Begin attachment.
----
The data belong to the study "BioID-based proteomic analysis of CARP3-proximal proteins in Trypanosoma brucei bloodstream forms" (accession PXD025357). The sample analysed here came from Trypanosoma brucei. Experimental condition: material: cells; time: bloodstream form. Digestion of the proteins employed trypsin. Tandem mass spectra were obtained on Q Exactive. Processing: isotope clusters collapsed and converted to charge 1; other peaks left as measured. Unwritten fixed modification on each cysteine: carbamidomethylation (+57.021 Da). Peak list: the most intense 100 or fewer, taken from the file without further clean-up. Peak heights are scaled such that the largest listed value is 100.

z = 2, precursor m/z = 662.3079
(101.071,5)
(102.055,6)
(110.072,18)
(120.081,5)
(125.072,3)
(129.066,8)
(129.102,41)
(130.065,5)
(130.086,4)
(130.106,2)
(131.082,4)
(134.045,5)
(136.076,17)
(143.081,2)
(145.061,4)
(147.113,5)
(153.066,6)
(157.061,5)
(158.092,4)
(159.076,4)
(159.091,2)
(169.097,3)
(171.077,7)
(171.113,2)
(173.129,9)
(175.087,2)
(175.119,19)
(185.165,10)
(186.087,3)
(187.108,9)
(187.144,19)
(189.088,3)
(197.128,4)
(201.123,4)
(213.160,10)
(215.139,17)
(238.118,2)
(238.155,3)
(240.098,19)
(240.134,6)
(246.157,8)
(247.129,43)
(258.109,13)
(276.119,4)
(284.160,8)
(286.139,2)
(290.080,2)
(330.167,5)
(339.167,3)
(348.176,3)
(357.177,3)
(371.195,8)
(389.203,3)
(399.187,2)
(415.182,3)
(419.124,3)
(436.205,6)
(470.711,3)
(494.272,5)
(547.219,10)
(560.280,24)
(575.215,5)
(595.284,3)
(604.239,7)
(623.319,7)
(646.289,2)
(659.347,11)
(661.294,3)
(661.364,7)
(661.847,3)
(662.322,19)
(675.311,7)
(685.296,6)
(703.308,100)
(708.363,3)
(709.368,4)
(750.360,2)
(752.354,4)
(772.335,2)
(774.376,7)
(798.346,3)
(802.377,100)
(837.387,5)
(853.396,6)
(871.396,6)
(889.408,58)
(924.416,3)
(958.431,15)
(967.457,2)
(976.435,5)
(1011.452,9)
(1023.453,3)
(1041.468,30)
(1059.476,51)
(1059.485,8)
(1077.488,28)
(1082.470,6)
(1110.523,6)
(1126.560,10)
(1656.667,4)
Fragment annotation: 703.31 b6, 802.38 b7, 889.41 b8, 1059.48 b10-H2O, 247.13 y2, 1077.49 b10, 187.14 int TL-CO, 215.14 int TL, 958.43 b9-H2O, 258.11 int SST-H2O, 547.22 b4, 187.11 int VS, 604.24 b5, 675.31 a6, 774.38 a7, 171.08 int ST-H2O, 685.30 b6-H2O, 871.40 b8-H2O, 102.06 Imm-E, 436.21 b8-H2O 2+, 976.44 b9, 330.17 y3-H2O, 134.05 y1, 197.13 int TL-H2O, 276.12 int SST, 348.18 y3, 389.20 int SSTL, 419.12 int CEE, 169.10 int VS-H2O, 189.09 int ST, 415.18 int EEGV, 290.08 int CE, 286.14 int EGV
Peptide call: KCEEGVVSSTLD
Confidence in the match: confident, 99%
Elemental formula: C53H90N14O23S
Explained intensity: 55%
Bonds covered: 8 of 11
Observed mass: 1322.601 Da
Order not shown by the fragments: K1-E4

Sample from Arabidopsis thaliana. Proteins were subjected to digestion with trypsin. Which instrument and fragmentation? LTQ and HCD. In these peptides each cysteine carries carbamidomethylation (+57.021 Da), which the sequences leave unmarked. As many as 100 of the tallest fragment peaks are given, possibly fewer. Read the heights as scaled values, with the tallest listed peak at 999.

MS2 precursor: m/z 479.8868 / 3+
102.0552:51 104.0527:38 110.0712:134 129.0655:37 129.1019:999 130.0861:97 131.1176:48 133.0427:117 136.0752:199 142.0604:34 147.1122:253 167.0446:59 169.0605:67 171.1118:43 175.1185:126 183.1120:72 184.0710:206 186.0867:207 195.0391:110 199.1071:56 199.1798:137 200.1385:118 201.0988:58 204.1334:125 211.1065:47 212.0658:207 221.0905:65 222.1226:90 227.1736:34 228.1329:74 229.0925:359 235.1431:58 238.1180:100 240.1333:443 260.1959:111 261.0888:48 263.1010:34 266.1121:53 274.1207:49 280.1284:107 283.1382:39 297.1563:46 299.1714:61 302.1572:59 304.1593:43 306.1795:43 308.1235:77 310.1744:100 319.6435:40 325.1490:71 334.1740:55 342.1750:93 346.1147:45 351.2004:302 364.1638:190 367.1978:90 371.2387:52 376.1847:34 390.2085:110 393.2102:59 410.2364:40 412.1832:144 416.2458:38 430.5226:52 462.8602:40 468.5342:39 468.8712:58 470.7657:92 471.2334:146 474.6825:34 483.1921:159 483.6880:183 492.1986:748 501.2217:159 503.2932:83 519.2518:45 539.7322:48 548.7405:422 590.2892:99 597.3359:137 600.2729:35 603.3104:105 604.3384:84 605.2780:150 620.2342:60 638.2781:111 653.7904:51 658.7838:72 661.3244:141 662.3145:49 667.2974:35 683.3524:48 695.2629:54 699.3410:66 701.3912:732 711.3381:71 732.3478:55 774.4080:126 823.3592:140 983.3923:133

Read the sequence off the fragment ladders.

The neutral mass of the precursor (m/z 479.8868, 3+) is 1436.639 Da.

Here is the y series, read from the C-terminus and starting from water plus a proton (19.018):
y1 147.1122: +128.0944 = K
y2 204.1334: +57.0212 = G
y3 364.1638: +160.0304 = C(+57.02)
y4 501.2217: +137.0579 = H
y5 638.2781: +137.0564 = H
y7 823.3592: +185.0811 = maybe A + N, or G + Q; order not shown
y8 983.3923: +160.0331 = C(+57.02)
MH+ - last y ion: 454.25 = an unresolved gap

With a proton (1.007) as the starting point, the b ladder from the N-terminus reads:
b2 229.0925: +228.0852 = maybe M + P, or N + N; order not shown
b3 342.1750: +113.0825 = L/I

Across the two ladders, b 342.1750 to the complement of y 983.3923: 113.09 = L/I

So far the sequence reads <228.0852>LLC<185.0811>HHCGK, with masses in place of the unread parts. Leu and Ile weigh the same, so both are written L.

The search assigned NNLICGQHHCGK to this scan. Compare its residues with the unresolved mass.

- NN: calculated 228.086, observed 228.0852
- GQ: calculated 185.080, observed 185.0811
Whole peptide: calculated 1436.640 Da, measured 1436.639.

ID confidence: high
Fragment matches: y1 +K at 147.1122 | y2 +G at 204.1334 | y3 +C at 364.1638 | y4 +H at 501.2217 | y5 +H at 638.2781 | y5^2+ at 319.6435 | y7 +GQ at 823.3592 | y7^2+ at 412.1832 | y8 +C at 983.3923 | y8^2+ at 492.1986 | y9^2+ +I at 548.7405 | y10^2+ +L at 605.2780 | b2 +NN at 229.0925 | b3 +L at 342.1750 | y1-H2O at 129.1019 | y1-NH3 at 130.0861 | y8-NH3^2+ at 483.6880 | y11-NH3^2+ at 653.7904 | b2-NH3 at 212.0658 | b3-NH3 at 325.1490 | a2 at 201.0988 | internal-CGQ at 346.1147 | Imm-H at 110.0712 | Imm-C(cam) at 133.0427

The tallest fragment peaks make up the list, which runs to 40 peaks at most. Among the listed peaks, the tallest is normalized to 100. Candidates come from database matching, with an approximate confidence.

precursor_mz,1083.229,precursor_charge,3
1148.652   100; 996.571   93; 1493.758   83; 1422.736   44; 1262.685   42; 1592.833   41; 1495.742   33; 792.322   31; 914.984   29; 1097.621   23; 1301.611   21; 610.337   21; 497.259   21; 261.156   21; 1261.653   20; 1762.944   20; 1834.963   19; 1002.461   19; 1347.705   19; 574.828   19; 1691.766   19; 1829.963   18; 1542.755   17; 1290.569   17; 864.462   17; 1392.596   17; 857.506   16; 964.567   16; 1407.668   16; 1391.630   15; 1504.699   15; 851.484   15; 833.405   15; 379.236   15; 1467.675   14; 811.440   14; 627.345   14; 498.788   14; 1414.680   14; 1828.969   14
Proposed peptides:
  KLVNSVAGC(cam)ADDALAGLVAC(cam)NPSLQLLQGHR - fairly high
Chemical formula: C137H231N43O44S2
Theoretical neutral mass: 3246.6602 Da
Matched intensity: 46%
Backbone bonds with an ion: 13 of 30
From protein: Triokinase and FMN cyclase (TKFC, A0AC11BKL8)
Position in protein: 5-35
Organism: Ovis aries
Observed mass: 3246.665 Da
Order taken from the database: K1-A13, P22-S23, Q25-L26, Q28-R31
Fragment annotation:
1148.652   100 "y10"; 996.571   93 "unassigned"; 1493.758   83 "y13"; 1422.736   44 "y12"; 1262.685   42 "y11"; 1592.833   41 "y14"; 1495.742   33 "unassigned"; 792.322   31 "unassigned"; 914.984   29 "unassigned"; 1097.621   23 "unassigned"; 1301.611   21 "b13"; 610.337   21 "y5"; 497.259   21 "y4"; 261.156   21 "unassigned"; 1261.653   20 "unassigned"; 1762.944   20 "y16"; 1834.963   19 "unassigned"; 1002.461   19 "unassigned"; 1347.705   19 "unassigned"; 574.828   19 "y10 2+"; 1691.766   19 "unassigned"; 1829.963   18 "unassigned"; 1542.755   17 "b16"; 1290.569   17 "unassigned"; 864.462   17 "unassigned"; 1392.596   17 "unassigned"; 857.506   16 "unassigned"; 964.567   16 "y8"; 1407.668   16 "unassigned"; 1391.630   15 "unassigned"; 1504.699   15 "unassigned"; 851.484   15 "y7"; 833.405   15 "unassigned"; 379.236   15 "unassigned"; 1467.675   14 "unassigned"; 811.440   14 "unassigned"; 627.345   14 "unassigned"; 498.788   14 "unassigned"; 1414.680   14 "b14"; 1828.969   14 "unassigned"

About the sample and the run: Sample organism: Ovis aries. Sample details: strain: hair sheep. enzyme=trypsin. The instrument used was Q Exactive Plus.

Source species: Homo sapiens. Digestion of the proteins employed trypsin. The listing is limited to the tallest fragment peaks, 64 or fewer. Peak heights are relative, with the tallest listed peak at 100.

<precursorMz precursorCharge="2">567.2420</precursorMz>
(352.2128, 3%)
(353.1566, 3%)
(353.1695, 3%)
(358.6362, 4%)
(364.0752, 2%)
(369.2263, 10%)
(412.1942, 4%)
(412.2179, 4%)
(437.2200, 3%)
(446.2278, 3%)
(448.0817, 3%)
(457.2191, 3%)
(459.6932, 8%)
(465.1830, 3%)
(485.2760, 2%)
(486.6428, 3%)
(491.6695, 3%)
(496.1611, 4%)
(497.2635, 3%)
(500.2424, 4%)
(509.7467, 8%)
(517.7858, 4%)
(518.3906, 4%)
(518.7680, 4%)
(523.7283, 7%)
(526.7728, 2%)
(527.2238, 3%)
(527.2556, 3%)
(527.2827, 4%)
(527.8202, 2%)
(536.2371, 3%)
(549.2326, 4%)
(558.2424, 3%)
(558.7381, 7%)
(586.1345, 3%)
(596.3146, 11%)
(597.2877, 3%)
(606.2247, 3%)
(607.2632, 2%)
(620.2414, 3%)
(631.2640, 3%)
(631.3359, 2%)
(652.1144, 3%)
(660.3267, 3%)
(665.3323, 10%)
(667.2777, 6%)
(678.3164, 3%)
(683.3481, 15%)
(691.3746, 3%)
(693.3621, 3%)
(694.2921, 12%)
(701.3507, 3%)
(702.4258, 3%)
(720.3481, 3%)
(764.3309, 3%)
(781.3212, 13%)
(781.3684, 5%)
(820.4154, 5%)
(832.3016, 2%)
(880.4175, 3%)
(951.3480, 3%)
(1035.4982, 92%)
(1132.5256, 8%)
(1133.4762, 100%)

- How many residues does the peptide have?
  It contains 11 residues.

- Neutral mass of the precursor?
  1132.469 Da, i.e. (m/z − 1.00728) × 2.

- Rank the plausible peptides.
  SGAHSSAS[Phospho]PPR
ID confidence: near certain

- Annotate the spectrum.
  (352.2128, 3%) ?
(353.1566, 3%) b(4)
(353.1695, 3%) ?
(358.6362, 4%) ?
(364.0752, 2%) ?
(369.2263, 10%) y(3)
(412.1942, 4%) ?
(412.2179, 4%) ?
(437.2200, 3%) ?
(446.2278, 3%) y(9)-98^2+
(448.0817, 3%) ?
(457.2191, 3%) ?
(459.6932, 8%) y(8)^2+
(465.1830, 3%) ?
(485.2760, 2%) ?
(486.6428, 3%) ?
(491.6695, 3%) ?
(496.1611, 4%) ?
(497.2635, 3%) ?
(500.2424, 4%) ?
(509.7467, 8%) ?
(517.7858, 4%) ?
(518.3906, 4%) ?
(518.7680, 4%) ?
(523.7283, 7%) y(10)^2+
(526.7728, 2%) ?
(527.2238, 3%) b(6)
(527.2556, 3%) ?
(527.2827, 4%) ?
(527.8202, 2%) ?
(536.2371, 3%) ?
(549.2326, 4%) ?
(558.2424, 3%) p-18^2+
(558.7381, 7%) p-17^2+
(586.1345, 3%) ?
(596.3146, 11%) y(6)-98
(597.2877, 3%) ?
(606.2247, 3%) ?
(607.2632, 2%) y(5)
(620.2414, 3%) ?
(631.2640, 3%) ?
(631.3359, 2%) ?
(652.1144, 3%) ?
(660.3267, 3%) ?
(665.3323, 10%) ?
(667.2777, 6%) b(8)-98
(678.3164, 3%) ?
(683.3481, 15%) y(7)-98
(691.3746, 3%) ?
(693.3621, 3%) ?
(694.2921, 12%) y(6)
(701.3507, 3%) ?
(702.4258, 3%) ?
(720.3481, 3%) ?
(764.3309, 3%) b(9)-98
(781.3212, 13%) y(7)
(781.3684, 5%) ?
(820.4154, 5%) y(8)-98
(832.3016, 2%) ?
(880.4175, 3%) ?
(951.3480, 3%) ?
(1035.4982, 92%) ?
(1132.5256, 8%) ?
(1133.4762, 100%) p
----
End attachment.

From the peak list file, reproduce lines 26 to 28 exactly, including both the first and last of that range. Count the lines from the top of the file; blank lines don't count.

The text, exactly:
(171.113,2)
(173.129,9)
(175.087,2)